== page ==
NATIONAL Geographic summed it up best in its June lead article: “The end of cheap oil”.

On August 13, light crude oil prices hit an unprecedented $US46.65 a barrel before closing the day on $46.58, up $1.08, or 2.4% on the day.

With the oil reserve finish line coming into view, the resulting higher cost of fossil fuel means alternative fuel sources are being sought now, more than ever.

Sources like biodiesel have been used for sometime, mainly in a research context, but it is now gaining more traction in the fuel market.

What is biodiesel?

Simply put, it is a sustainable fuel made from vegetable oil. A simple chemical reaction converts the oil into methyl ester — the biodiesel component, and glycerine.

Consequently, the carbon dioxide produced when biodiesel is burnt is the same amount the next season’s crop of canola will use as it grows, while other noxious exhaust emissions, such as sulphur compounds, are greatly reduced.

It is reported to provide better engine lubrication, even cleaning out dirt and other deposits left in the fuel system by oil-based diesel.

Associate Professor Ralph Sims, director of the Centre for Energy Research at Massey University, has been researching biodiesel since 1976.

He says present oil prices have led to him fielding much more questions about biodiesel.

“Now that oil prices are at the level they were when we started our research, the biodiesel subject is very topical.”

He and his research team experimented with many oil crops before settling on oilseed rape as the best option.

“It grows from Auckland to Southland, it’s easy to harvest and it has a good oil yield. That is why it is often used in Germany and other parts of Europe.

“The only problem with vegetable oils is that it costs money to harvest. So we started using tallow because vegeatble oils and animal fats are fairly similar. Animal fats are cheaper as they are a natural by-product of the meat processing industry,” he says.

No engine adjustments need to be made to use biodiesel.

“You can run it on biodiesel one day and diesel the next and the engine wouldn’t know it,” says Prof Sims. “It mixes with diesel in any proportion.”

Biodiesel doesn’t perform as well in cold temperatures, but Prof Sims says a 4:1 blend of diesel to biodiesel would solve that problem.

“Earth Race want to run a powerboat around the world and run it entirely on biodiesel,” he says.

“Biodiesel is good in a marine context, because spills turn in to fish food instead of toxic slicks that organic diesel produces.”

The Energy Efficiency and Conservation Authority (EECA) suggest tour operators in Fiordland and the Bay of Islands use the product to protect those sensitive marine environments. Another suggestion is that biodiesel could be used to power Auckland buses.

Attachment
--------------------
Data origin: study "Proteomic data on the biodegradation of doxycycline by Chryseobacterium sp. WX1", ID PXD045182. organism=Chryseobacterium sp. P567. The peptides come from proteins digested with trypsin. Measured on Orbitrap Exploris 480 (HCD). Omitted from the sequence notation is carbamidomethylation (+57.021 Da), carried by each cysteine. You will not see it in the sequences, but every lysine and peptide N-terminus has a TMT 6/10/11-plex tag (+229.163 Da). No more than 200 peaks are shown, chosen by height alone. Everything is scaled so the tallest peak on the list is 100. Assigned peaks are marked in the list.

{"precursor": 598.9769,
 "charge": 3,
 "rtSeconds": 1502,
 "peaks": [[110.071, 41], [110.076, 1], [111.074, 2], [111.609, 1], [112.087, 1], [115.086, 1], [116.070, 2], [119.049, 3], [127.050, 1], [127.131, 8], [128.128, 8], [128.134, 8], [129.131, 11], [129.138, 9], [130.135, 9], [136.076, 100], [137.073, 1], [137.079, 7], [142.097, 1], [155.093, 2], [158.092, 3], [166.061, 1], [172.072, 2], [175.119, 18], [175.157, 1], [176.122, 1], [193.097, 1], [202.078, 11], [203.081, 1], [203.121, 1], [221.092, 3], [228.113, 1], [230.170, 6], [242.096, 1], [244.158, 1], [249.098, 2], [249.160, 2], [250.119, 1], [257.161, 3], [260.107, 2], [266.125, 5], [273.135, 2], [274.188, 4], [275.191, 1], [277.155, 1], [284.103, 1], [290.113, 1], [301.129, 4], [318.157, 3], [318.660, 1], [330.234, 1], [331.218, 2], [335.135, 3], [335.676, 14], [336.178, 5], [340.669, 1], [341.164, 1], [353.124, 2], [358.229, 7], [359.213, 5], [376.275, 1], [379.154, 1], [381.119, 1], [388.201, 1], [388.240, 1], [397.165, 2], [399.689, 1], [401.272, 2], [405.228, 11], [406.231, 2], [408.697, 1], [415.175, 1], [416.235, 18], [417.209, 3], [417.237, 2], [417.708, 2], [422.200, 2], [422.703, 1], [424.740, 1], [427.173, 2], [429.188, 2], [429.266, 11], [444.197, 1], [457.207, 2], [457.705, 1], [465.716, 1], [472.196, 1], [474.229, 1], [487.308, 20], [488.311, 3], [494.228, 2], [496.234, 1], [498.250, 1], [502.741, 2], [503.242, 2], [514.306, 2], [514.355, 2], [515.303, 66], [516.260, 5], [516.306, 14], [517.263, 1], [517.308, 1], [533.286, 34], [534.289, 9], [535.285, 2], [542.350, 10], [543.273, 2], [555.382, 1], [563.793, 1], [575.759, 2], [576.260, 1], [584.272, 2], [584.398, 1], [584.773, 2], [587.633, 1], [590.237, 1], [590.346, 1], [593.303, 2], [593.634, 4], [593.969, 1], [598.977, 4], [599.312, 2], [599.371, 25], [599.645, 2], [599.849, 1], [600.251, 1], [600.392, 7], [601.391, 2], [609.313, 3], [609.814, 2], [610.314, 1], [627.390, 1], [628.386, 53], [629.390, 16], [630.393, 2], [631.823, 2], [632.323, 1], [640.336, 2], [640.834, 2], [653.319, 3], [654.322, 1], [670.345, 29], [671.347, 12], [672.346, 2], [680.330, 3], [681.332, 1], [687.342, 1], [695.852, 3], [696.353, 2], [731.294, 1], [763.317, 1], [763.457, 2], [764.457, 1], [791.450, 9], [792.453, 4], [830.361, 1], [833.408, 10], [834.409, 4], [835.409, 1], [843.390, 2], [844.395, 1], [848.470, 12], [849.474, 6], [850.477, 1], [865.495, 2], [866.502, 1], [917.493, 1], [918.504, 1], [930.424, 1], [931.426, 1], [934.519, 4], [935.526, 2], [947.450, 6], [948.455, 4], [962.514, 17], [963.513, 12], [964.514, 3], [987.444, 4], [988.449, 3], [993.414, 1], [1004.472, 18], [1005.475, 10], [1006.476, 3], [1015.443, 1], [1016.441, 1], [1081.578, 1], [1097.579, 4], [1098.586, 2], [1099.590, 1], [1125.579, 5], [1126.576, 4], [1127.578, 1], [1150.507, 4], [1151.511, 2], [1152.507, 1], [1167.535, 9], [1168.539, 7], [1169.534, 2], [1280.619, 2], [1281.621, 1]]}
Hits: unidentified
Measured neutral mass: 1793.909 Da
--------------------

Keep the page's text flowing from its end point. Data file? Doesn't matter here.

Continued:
Prof Sims agrees biodiesel would be valuable in our cities.

“According to recent figures, 300 people die in Auckland from respiratory diseases caused by vehicle emissions.

“Our research has served its purpose. Now the technical issues are resolved it’s just a matter of solving the commercial issues.”

The Employers and Manufacturers Association is curious as to why biodiesel hasn’t been fully explored.

“Biodiesel in New Zealand could probably compete on an even footing with petroleum-based diesel at around $US35 a barrel for oil,” says EMA chief executive Alasdair Thompson.

“However, instead of encouraging the adoption of renewable transport fuel blends, like biodiesel and ethanol, the Government appears fixated on the discredited Kyoto Protocol.”

He says it’s ironic that countries like Australia and the United States are well ahead of us in the introduction of renewable transport fuels, yet they have no intention of signing the protocol.

“The ironies run deep since the feedstocks here for making such as biodiesel from waste animal fats and vegetable oils are potentially far better than for most others.

“The use of biodiesel also results in less particulate and carbon gas emissions; New Zealand needs to seen to be walking the green talk on this issue.

“We want to know what the Government is planning to do to introduce biodiesel blends to help offset the price spikes that seem likely to become the norm for oil.”

EECA senior advisor for renewable energy Elizabeth Yeaman says there is still some hesitation by the private sector to invest in biodiesel production.

“Interested parties are looking at the long term viability of producing biodiesel,” she says.

“If you are going to invest in a biodiesel plant you want to know how profitable it will be 10-15 years on.

“We are doing all that we can to push those fuels to meet National Energy Efficiency Conservation Targets for Renewable Energy.